• Source
    • "Promising strategies for intervening with emotional and behavioural problems in young people have employed both cognitive-behavioural and motivational enhancement approaches [29,30,33]. Cognitive-behavioural strategies include education, advice, information about risk taking in peers, which is usually lower than young people think, and skills to refuse participation in risky behaviour [30,34]. "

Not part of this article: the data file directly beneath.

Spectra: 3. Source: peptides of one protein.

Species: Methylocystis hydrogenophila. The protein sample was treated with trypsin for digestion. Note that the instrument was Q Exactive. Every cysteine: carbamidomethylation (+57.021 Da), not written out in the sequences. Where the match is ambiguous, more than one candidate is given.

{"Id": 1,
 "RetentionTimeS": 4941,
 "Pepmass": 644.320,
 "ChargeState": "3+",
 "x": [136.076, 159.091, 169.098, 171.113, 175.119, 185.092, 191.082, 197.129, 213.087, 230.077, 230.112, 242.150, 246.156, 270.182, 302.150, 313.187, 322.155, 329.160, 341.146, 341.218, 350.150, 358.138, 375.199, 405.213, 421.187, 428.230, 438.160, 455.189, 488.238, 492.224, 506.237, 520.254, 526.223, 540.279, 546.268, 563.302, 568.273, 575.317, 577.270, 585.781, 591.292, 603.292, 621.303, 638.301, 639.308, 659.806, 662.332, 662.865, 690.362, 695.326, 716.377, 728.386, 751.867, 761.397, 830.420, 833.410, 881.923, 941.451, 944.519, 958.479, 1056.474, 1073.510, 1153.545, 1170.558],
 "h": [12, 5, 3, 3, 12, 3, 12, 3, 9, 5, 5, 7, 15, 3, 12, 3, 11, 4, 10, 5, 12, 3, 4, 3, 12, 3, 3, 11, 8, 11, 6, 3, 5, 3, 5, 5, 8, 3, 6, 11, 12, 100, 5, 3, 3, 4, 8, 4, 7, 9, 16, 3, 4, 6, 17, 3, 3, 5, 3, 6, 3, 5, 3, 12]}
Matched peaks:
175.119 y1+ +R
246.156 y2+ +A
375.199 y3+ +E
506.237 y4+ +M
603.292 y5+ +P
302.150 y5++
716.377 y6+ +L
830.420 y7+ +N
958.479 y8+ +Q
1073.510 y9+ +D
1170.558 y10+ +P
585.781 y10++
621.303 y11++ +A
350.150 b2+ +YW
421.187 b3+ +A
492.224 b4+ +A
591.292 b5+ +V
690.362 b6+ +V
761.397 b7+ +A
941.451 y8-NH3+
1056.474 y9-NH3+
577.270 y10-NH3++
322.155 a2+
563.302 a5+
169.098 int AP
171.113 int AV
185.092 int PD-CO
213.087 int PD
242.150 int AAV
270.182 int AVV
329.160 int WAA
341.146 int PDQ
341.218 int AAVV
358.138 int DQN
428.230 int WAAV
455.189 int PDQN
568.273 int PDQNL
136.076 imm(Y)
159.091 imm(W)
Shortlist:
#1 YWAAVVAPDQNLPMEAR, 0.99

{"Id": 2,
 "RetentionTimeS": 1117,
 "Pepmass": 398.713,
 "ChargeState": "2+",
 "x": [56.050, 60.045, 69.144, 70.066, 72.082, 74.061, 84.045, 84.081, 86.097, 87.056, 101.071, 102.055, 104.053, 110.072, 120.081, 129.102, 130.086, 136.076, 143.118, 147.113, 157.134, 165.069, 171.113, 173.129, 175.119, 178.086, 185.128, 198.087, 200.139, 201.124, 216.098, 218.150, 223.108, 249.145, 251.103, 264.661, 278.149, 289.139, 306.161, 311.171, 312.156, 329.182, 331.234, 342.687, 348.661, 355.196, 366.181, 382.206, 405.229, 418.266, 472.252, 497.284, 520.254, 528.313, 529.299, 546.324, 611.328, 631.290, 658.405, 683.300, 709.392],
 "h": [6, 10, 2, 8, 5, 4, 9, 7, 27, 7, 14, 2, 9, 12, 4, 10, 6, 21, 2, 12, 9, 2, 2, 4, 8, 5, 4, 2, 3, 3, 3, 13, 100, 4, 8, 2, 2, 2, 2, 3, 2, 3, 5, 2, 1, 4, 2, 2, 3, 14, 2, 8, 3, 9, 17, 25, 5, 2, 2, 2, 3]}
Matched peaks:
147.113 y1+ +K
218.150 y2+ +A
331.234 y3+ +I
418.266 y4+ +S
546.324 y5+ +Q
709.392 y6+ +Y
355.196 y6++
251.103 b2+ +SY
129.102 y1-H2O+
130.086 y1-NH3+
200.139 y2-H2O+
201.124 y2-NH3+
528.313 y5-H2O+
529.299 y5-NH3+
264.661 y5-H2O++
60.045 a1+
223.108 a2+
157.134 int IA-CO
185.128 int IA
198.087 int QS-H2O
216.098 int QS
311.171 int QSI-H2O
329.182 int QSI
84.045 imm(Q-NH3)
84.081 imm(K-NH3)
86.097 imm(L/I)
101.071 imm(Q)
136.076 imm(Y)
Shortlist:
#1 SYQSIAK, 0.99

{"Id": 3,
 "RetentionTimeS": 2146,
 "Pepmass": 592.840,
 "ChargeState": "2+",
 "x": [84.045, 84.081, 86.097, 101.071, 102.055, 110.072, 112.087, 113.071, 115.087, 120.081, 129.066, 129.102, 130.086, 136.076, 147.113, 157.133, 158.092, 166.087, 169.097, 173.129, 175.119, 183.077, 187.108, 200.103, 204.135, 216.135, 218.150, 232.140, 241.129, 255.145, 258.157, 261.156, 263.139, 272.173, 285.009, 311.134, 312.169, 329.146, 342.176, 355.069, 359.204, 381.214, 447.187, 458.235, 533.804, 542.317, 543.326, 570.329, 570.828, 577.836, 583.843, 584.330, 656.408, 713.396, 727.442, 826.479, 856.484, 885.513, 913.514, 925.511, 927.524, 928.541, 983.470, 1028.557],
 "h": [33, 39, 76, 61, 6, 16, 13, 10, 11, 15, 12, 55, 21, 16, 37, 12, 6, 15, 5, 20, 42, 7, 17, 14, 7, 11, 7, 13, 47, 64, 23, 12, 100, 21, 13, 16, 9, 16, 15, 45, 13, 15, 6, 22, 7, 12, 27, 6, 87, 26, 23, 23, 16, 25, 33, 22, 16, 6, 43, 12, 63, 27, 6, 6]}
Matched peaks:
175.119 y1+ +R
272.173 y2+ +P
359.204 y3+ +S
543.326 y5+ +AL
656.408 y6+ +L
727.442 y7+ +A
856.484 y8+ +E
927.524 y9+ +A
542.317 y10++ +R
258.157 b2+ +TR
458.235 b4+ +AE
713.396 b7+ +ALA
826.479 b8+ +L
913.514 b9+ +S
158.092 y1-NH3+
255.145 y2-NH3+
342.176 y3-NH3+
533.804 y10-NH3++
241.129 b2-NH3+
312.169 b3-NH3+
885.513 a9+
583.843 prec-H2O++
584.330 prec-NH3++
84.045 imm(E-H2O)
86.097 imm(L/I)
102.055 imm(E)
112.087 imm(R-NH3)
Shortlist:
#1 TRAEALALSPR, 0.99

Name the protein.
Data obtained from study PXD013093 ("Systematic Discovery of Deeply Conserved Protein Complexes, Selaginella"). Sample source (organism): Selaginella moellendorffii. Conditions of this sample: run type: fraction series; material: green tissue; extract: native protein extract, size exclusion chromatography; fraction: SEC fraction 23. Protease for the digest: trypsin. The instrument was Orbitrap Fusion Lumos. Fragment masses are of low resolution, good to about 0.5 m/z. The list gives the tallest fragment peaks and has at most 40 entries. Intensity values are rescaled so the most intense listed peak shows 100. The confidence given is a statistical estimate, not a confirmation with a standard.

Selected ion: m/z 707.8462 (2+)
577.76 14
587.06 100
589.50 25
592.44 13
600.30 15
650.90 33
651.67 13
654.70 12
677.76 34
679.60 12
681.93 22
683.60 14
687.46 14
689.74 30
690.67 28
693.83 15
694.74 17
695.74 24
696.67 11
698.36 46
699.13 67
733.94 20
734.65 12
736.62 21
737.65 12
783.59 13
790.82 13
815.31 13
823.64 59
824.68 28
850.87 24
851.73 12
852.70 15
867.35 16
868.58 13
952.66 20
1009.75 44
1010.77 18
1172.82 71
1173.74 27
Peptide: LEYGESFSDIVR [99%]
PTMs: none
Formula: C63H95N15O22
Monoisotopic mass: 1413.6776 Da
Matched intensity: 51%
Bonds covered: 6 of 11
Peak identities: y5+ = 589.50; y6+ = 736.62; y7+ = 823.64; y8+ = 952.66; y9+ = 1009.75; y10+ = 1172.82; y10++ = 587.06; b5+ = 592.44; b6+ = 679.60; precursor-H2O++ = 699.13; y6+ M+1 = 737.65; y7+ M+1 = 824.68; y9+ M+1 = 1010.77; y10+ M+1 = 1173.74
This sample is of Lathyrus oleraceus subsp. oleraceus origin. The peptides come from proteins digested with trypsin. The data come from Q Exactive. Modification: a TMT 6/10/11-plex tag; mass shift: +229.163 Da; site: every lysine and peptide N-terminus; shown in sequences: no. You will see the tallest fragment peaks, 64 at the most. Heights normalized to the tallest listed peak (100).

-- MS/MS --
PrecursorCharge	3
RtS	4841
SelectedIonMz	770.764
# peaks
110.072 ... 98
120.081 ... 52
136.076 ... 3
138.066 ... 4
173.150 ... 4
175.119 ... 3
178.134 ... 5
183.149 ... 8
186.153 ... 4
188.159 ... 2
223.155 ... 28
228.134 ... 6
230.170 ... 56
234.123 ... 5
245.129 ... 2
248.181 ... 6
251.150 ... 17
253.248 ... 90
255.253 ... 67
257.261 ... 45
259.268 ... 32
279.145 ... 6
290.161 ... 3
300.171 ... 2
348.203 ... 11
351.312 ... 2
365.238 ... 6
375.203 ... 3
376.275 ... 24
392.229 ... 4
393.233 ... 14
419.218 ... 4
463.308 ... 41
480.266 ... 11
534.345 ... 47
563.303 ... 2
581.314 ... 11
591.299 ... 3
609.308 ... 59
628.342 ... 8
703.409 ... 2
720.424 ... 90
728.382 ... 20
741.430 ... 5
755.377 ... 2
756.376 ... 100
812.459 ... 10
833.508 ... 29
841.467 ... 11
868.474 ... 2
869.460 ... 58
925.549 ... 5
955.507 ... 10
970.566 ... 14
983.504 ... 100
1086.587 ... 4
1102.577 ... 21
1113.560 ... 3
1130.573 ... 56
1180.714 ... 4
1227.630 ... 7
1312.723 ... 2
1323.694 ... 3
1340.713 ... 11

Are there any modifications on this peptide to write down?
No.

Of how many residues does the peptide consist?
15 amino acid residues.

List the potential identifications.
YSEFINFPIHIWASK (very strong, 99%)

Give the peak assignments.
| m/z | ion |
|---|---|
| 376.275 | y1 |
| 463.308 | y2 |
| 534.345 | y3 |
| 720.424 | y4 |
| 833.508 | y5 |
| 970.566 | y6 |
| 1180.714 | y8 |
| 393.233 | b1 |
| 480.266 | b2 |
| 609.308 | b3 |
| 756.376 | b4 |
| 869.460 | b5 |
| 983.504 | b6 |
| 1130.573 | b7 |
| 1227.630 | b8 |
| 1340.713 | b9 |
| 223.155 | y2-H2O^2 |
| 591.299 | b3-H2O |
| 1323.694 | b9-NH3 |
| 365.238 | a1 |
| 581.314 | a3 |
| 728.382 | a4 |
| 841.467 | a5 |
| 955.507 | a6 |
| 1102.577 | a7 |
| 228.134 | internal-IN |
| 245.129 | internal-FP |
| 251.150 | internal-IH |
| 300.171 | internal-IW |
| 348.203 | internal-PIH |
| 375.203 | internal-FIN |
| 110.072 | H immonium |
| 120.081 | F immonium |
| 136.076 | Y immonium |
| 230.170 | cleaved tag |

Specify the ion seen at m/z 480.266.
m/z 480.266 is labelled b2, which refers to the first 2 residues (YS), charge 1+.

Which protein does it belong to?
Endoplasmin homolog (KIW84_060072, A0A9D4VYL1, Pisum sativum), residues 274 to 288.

[Show abstract] [Hide abstract]